• Wear gloves when you’re doing manual labor or working with heavy or rough materials that can damage the skin on your hands or fingers.
  • Inspect your feet daily and keep them clean. Wash your feet in warm, soapy water, dry them and apply a moisturizing foot cream. This helps keep your skin soft and supple.

In addition, keep your toenails trimmed, don’t walk barefoot and apply a daily foot powder to keep your feet dry if you have sweaty feet.

Outlook / Prognosis

After corns and calluses heal, can they come back?

As corns and calluses are the result of friction, irritation or pressure against your skin, they can return at any time if you haven’t addressed the cause. In other words, if poorly fitted shoes were the cause and you continue to wear those same shoes, the corns and calluses will likely return.

Fortunately, you can successfully manage most corns and calluses at home with a little care and attention. If you’re concerned about a growth on your foot, see a healthcare provider. They’re in the best position to examine your feet, ask about or test for other medical conditions you may have, treat your feet and advise you how to take care of them.

Living With

When should I see my healthcare provider if I have corns or calluses?

You should see your healthcare provider if:

  • You have diabetes. People with diabetes can have a lack of feeling, or peripheral neuropathy, making it difficult to detect appropriate pain sensations. People with diabetes may have poor blood circulation in their legs and feet, which makes healing more difficult. Corns and calluses could even become infected.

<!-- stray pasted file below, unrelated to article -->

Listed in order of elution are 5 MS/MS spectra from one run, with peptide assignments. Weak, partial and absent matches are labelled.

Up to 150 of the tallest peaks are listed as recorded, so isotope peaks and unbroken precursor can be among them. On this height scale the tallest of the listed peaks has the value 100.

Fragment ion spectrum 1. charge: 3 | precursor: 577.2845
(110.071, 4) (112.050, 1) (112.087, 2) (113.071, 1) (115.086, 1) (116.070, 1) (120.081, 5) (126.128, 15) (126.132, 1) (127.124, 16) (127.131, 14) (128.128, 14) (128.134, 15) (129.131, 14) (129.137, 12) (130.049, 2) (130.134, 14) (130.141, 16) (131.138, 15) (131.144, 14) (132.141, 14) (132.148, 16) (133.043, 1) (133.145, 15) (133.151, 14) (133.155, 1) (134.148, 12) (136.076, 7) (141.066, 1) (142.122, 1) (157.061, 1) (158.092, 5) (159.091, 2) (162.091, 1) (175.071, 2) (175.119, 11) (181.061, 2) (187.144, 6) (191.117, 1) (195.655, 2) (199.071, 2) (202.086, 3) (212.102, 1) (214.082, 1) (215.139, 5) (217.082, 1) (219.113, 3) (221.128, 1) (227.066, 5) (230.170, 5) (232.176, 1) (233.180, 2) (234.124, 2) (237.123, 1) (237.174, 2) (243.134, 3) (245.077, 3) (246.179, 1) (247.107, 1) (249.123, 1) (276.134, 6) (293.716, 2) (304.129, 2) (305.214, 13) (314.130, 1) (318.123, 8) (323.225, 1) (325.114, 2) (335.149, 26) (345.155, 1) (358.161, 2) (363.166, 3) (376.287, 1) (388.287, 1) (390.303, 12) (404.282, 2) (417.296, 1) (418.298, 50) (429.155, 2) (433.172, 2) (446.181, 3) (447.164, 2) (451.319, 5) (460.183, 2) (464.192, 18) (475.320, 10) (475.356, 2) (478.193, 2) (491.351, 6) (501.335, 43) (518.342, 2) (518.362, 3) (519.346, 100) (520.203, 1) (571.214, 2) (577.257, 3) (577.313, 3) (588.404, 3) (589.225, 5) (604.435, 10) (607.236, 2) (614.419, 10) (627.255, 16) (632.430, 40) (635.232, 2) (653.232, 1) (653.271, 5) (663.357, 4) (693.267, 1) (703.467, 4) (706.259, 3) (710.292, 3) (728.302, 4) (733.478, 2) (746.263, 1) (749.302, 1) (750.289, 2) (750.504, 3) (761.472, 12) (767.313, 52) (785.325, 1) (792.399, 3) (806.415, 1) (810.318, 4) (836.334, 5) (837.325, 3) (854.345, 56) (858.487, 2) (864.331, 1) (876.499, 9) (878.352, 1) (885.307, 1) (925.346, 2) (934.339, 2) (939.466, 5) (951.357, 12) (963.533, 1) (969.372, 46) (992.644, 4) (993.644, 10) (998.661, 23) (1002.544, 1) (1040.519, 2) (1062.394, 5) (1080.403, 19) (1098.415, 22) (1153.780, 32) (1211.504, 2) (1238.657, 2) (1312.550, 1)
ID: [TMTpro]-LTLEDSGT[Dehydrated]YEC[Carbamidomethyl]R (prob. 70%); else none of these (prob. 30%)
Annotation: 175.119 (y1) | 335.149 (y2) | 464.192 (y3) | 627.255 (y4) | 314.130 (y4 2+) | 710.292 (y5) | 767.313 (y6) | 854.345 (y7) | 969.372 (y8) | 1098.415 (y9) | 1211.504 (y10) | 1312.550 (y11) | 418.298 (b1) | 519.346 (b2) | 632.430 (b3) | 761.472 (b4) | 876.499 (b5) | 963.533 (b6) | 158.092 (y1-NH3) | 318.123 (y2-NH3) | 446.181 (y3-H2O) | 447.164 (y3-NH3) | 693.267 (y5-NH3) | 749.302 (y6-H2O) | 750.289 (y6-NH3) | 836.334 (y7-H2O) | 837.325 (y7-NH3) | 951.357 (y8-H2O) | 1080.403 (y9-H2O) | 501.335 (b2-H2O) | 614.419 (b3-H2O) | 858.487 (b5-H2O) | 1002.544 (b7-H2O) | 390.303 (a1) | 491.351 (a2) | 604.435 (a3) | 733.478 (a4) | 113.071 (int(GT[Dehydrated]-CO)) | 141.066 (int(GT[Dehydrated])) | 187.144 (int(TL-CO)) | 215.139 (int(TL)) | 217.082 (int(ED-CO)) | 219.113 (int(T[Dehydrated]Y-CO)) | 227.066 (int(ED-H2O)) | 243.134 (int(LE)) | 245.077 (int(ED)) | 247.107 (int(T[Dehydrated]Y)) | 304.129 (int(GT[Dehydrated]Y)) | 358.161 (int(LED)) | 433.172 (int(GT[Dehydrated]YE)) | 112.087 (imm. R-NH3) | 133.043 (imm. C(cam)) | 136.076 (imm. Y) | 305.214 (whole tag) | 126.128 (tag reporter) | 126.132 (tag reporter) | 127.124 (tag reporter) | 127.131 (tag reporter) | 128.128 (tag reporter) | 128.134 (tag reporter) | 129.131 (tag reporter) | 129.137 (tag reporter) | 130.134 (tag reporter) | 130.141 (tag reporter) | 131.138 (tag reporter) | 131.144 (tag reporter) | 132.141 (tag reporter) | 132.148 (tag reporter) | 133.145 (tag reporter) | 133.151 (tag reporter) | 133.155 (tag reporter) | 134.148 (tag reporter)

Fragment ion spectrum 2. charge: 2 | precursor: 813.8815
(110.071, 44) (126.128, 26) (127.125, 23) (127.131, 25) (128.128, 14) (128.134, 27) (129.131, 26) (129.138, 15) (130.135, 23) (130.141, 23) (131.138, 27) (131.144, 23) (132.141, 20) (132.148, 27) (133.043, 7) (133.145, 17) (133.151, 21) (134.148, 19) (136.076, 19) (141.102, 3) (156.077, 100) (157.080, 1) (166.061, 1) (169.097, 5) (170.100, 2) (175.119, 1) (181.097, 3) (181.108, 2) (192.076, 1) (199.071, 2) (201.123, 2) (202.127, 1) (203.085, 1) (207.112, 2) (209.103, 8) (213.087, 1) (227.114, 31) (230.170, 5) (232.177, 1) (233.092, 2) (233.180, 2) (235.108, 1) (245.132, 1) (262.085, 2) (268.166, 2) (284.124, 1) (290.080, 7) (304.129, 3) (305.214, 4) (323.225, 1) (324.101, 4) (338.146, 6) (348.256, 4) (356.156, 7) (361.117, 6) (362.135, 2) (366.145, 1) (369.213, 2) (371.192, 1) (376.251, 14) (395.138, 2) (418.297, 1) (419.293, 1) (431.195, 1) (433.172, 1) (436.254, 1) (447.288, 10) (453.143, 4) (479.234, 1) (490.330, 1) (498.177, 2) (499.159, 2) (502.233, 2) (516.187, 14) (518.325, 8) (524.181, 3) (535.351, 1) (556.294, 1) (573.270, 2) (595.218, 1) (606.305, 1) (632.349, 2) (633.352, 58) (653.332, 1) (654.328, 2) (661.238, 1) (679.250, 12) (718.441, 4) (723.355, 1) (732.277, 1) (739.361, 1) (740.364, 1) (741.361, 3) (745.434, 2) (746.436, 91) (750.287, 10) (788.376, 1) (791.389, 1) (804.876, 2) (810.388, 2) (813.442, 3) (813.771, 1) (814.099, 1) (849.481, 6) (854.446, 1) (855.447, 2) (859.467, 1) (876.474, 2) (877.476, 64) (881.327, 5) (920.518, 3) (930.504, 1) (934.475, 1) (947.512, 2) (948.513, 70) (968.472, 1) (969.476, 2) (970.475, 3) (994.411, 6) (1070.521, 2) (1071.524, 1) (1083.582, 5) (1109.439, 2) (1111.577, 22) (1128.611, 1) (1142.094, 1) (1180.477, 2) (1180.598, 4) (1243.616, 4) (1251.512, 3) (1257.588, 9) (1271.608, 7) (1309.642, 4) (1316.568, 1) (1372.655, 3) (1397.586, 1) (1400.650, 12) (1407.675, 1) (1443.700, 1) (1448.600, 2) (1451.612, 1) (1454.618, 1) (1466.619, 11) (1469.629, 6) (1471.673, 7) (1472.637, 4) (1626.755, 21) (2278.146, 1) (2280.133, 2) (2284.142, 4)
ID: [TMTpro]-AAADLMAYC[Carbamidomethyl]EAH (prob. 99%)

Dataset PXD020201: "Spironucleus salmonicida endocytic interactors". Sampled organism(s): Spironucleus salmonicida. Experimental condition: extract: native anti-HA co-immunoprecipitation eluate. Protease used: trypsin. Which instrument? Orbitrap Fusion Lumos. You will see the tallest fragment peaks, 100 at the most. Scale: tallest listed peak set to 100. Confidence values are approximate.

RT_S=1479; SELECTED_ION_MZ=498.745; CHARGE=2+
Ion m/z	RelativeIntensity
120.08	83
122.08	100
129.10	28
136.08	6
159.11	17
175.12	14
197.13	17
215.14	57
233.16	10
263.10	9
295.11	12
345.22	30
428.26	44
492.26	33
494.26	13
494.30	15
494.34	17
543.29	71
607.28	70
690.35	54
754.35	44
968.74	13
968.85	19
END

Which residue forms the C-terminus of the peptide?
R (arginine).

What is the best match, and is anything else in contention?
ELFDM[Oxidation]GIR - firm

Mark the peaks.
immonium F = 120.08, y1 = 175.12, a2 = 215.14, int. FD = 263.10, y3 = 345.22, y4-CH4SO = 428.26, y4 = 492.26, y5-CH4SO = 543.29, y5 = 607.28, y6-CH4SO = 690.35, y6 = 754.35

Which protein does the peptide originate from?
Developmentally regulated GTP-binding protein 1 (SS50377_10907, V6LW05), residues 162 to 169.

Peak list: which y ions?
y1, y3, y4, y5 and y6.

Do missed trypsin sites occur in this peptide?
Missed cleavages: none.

• You have other underlying diseases or conditions that increase your risk of infection or if you have delicate skin.
  • Home treatments don’t work to manage your corns or calluses.
  • You think you may have abnormal bone structure or alignment as the reason corns and calluses have repeatedly formed.
  • Your corns or calluses are painful, the pain worsens or you think you have an infection. Signs of infection include redness, pain, swelling and oozing/pus from the corn or callus.
  • Your foot pain is intense or you have discomfort when walking and don’t know what might be causing it.

What questions should I ask my healthcare provider?

Questions you may want to ask your healthcare provider include:

  • Do I have a corn or a callus?
  • How do you think I got a corn or callus?
  • What home remedies do you recommend for treating my corn or callus?
  • How can I prevent getting corns and calluses in the future?

Additional Common Questions

What’s the difference between a wart and a callus?

A type of wart called a plantar wart may appear on the soles of your feet. These warts look like calluses with tiny black dots in the center. But warts develop when the human papillomavirus, or HPV, enters a cut or break in your skin and causes an infection. Calluses don’t develop due to a virus, but rather just from friction on your skin.

A note from Cleveland Clinic

Those shoes may look cute, but if they’re too tight, you shouldn’t wear them — you could develop a corn or a callus. If it’s too late and you already have one, the good news is, most corns and calluses aren’t serious. You can typically treat them at home. But if you have diabetes or another underlying condition that increases your risk of infection, call your healthcare provider for treatment.

Medically Reviewed

Last reviewed on 07/25/2023.